information that is needed in order to treat it as an ADT, let alone
describing the data itself.

These are the same comments that I made when the 2.0 cvs repository was
rebuilt.  The story then was that you and Manoj would get to it when the
code had stabilized to the point where it was worth spending your time on
documentation instead of hacking.  Well, the time has come, either in the
form of writing documentation yourself or simply responding to stupid
questions and the response ending up in the documentation somewhere.

>Now, the other thing that I have noticed, is that people who have been
>working on 2.0 aren't having problems getting code written that is
>usable.  This is not just me, nor is it people who have been working on
>the code consistently since the beginning of 2.0.  Take a look at Jeff
>Trawick, he has come into the picture only in the last two or three
>months, and he commits a lot to 2.0.  Or how about William Rowe?  He
>hasn't been working on 2.0 since the beginning.  Chuck Murcko started
>working on the proxy code for 2.0 in March, he's making good
>progress.  Bill Stoddard is busy, but he still finds time to make commits
>occasionally.

Lot's of people have more time to spend on 2.0 than I do.  None of the
people above are running 2.0 on their production servers.  I can't even
make it through a clean compile of 2.0, so I'd hardly call it usable.
Be realistic.  The only way that the code is going to become more usable
is if more people attempt to use it, which means that you are going to
hear a lot more criticism about the existing 2.0 code.  That's why we
are bothering with this whole open source thing.

BTW, clean compile means no valid warnings.

>Bottom line, if you don't like the code, stop complaining and do something
>about it.  Don't tell me the code is too complex for you to understand, if
>that's the case, rip it out and start it over.  When you have something
>working, commit it.  But I am sick and tired of hearing people bitch and
>moan because 2.0 doesn't look like 1.3.

My bottom line is that if you don't WELCOME criticism of the 2.0 code,
both in terms of its design and its implementation, then it isn't
Apache and I will remove it from the repository.  That is the bottom line.
You don't have to change things just because it is criticized, but you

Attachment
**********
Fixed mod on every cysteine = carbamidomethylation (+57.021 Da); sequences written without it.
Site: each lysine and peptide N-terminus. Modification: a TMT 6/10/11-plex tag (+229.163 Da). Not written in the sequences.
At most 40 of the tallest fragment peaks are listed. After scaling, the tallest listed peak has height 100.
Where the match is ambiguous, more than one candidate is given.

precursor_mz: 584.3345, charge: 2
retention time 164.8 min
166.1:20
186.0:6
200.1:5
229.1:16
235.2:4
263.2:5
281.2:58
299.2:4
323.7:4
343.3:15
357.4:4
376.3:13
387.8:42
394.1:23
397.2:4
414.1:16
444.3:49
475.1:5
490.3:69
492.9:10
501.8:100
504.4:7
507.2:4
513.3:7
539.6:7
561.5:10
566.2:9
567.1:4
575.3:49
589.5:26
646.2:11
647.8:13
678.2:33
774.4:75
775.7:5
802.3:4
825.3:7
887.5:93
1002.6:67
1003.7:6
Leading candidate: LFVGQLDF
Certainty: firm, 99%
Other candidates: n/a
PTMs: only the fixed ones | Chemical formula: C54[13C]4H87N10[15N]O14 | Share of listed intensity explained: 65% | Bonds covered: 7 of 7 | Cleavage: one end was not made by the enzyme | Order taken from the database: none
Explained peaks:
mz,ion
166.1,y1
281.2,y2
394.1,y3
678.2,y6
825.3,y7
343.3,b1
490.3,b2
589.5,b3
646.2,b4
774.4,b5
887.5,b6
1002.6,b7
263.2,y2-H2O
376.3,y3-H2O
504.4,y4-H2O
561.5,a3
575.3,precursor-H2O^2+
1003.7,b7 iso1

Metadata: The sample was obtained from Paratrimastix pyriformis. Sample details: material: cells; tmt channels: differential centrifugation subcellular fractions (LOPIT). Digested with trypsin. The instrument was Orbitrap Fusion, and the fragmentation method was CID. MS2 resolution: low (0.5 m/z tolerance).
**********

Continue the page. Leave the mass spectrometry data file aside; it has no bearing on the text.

do need to provide enough rationale so that we all understand the parts
of the code that we are trying to fix, or simply tell us to go hog wild
and fix it however we want (and insist that we document our changes).

Feel free to ignore any complaints that don't represent problems that
can be fixed, or for which the complainer has all of the knowledge necessary
to fix for themselves.  But unless you want people to accidentally trash
your design without first asking for a clue, then you shouldn't be
complaining about their level of cluelessness.

So far, every time I have pointed out an area where the code needs some
serious improvement, you have told me to hold off on any changes while
you go do some major rewrite.  That's fine -- I really do appreciate it --
but please realize that I could have done those changes myself, albeit
a lot slower and probably with a few more broken iterations.  If you want
more people to make major contributions, you have to give them a chance
to get dirty as well.

Right now I only have about one day a week that I can reasonably spend
with enough concentrated focus to fix serious problems with Apache.
The rest has to be spent on my real job, my dissertation, the ASF and
Apache Labs, and reading all of the mail that gets generated from all
the fine work of other httpd developers here.  But I can get a hell of a
lot of work done in one focused day, provided I can get the bloody
thing to compile up front.  And besides, that's one more day a week
than I've had for most of the past two years.

....Roy